We left the Kwik Trip at about 9:40 pm and headed north onto Co Rd M.  It was a long gradual hill climb.  The road was a 2 lane road with a double yellow center line.  Unfortunately, this road had a very limited shoulder.  We were on this road for seven miles before we turned off.  We all had our standard Randonneurs USA regulation reflective gear on (reflective vest and ankle bands) as well as front and rear lights. The order of our pace line was Scott, me, Bob and Kit.  We were visible.

We headed in a single file, moving slow and steady on Co Rd M.  We were visible.  

We continued to move up the hill in a comfortable pace to stay together to be noticed and more visible.  With the double yellow line in the middle, cars behind us had to wait to pass.  The posted speed limit was 55 mph.  We were riding in a single file.  We were visible.

At about 2 miles out of the control, I recall thinking to myself that I wished I did not forget my rear mirror.  It’s funny because this was the first time in the entire event (at mile 573) that I remember wanting to have my mirror.  Truth be told, I felt uneasy on this road.  It was dark and we were on a climb up a two lane road, with almost no shoulder.  I recall thinking to myself that I would be glad to get off this road.

The four of us moved slow and steady up the hill.  We were riding in a single file.  We were visible.  We were visible.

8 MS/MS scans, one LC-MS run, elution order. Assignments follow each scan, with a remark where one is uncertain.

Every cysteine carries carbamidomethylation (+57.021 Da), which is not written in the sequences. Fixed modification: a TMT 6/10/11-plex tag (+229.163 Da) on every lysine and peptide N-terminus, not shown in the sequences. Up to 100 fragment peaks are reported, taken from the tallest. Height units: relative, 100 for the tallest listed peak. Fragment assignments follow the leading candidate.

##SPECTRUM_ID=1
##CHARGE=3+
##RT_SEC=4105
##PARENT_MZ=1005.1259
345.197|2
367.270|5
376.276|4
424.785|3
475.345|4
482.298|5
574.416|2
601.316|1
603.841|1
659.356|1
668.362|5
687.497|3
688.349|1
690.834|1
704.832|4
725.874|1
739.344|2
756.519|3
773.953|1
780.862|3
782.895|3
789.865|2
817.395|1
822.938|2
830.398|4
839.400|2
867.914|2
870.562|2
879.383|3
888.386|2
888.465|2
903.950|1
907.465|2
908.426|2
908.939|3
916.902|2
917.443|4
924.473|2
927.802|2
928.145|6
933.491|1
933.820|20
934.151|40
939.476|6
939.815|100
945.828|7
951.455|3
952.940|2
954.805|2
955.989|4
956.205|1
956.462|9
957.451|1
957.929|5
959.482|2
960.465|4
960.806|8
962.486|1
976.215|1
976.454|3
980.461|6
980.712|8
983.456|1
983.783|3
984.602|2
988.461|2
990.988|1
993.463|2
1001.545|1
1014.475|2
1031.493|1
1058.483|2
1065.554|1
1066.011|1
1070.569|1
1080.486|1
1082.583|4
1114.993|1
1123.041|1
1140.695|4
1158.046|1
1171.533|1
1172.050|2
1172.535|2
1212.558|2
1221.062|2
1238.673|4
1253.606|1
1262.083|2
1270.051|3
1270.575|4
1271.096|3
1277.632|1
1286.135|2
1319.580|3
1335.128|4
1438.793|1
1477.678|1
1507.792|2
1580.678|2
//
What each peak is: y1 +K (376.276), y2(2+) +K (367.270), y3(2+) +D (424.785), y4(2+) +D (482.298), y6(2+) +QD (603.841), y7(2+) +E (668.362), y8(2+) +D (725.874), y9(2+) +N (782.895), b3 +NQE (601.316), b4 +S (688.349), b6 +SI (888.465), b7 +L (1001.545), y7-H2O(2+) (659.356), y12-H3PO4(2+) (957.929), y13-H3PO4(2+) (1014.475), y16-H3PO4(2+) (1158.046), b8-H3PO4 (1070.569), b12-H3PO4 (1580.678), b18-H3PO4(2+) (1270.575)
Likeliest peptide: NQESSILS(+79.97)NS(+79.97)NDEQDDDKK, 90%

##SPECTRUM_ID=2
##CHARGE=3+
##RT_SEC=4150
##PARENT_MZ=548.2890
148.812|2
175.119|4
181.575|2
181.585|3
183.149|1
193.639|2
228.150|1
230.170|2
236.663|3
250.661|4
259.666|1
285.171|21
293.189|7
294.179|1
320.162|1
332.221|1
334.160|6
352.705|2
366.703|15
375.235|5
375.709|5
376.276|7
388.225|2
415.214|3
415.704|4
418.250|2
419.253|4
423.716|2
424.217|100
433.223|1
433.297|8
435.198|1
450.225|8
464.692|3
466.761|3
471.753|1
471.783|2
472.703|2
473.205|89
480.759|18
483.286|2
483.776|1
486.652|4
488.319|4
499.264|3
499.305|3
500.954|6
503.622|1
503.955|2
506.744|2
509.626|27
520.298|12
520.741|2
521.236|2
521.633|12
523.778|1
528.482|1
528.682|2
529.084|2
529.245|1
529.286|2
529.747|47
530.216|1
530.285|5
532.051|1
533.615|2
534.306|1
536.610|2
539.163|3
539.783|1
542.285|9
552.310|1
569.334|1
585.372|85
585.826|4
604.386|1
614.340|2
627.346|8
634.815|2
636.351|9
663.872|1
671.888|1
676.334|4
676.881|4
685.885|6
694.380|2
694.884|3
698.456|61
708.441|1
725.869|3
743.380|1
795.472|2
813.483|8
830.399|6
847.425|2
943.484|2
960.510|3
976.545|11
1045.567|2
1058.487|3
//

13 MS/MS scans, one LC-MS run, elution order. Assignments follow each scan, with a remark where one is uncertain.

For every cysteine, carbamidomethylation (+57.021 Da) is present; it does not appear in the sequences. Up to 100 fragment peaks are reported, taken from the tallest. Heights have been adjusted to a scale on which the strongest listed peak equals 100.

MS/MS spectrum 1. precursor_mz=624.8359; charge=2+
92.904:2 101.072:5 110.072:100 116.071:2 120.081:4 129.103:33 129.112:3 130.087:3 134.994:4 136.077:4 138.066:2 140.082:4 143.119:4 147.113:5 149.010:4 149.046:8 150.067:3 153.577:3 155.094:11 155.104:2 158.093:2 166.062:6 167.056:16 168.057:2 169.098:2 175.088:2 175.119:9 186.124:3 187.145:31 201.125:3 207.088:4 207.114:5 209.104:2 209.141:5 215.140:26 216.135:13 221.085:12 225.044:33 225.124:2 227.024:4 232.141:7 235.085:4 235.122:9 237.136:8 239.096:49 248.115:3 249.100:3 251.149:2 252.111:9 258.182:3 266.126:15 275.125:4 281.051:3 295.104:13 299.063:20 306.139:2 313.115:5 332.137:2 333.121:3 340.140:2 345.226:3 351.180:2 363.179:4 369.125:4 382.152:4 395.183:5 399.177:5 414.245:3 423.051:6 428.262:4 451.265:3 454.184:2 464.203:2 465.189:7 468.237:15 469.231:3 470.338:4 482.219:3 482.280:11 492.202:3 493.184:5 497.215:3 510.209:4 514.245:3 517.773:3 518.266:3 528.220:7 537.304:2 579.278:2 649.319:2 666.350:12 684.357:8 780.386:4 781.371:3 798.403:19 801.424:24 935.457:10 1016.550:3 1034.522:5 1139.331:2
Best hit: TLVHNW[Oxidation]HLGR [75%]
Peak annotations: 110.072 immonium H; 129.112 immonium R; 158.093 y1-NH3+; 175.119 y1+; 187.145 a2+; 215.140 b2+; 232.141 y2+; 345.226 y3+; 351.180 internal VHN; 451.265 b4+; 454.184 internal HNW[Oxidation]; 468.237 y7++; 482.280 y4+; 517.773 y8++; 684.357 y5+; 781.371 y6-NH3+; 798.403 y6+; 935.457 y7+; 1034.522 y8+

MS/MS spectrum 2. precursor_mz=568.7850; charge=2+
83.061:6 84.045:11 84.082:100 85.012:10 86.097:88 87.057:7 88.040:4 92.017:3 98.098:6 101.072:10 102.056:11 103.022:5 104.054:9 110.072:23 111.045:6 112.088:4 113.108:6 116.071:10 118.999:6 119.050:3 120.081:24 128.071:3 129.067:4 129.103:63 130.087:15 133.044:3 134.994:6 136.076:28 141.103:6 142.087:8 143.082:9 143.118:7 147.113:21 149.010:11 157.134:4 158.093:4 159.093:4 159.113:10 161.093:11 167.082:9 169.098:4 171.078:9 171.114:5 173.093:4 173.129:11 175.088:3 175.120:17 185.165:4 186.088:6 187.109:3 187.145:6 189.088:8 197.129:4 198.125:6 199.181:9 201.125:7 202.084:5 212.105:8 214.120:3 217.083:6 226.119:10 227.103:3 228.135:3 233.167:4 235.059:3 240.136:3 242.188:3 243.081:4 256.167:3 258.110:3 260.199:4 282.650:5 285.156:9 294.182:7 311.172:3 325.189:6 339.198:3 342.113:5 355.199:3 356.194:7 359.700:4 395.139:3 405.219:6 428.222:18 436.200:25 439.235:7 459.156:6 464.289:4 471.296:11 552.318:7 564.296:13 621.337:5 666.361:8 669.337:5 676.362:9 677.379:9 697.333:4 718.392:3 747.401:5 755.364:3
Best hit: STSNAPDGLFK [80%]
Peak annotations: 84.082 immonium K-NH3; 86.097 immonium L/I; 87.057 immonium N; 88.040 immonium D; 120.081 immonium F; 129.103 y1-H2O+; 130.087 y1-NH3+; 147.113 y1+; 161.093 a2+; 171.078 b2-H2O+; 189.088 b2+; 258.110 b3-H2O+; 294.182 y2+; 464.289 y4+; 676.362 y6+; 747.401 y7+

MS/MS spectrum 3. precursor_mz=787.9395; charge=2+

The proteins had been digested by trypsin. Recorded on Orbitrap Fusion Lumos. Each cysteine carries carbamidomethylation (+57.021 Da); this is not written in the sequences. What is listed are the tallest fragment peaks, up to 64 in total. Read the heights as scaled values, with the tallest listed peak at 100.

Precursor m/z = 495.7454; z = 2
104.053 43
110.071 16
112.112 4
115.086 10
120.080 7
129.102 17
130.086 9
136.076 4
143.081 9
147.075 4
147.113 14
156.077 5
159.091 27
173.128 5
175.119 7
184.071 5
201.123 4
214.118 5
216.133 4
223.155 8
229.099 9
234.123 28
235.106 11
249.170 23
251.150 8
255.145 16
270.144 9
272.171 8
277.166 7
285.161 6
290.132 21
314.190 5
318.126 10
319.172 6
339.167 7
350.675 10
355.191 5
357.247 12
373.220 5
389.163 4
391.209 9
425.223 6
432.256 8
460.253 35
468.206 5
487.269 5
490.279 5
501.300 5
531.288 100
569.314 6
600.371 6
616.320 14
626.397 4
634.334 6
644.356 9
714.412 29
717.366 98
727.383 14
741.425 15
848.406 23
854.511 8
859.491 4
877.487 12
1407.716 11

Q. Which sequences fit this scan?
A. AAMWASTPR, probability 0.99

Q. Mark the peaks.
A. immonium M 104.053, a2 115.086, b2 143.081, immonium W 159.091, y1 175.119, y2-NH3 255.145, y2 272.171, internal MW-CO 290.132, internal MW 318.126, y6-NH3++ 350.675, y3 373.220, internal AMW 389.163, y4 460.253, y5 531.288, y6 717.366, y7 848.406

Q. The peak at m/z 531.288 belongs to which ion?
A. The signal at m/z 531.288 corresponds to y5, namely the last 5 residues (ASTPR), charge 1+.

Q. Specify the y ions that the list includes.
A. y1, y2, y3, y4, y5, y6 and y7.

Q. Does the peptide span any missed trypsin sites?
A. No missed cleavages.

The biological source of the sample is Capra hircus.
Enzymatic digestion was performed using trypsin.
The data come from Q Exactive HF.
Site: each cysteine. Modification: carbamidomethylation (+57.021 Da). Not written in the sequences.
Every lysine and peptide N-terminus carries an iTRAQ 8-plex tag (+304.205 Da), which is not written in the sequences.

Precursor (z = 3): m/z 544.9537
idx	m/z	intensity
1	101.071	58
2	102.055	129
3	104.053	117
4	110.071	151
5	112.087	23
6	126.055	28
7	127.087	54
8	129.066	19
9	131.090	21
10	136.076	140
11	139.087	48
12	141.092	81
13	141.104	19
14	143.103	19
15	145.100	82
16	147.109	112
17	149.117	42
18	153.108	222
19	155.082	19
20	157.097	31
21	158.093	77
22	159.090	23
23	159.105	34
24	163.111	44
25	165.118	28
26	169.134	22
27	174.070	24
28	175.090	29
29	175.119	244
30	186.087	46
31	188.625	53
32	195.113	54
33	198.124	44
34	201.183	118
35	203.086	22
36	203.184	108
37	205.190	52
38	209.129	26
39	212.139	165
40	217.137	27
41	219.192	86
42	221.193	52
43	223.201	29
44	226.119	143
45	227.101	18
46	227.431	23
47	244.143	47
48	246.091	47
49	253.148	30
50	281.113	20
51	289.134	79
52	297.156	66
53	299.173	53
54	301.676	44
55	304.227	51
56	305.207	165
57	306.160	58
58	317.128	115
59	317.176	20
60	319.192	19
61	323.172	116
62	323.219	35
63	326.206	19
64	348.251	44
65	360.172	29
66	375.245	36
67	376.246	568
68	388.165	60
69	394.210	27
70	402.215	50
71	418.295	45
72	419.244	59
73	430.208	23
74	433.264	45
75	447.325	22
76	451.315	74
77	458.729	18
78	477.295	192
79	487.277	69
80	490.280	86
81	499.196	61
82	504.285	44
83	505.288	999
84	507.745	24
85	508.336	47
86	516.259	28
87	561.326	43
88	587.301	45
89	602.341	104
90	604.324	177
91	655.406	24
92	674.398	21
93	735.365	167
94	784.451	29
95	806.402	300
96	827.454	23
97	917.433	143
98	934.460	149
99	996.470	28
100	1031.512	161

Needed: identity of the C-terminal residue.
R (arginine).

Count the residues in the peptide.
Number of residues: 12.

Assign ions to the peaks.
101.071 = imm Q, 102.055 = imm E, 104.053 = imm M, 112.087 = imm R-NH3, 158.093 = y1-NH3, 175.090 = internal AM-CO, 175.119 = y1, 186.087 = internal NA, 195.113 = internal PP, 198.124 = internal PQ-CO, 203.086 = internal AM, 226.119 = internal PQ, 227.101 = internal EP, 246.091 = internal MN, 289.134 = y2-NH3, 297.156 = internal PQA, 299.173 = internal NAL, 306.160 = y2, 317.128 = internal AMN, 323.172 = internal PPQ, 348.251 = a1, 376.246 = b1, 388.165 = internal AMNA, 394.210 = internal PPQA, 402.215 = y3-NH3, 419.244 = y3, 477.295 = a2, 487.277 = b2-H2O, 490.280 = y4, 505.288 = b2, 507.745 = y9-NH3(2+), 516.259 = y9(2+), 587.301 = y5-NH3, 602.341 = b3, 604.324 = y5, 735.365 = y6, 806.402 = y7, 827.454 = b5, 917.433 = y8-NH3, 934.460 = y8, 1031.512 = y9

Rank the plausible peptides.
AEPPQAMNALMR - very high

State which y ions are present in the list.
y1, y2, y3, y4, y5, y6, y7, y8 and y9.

Then all of a sudden, I heard a loud crash behind me.

My heart seemed to stop.

The hair on my neck stood straight up.

Conversation in my head:  “Oh shit.  That sounded REALLY BAD.”

I held my composure and continued to move off the road on the limited shoulder available to stop.  I did not hear Bob behind me.  I stopped my bike.  Scott stopped as well.

All of a sudden, a medium sized car darted in front of Scott and me and stopped abruptly.  The car cut us off.  We were lucky that the car did not hit us.  The driver got out of the car and began screaming and running onto the road.  From what I could tell in the dark, she appeared to be a younger driver.  She was holding her hands on her head, yelling, screaming, crying and frantically running around in a circle.

I then recall screaming this to Scott, “Oh my God Scott, that did not sound good.  Scott, that did not sound good. Oh my God, Scott!”  I did not turn around.

The time was around 10:07 pm.

We were visible…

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Spot Tracker details:  Blue dot is the West Salem Control.  The Green Circle is where I heard the loud crash.

WE WERE VISIBLE!

 

WE WERE VISIBLE!

 

WE WERE VISIBLE!

 

The battle begins in the next episode…stay tuned.

4 Comments »

  1. Oh good, I didn’t know who that was that gave me the terrific “word of the day”. Thanks for the great attitude so early in the morning, it made my day. I also didn’t realize that that was Jim Solanick with you. I hooked up with Jim later that morning and he kept me thoroughly entertained for the rest of that day. A totally great write-up. – Lane Coddington

    Like

    • It was nice to meet you Lane on the morning of Day 3 out of Reedsburg. And your video was amazing, thanks for putting that together. Thank you for taking the time to read my Coulee Challenge experience, I appreciate it. It was a great event! Looking forward to seeing you and sharing the road again with you sometime in the future.

      Like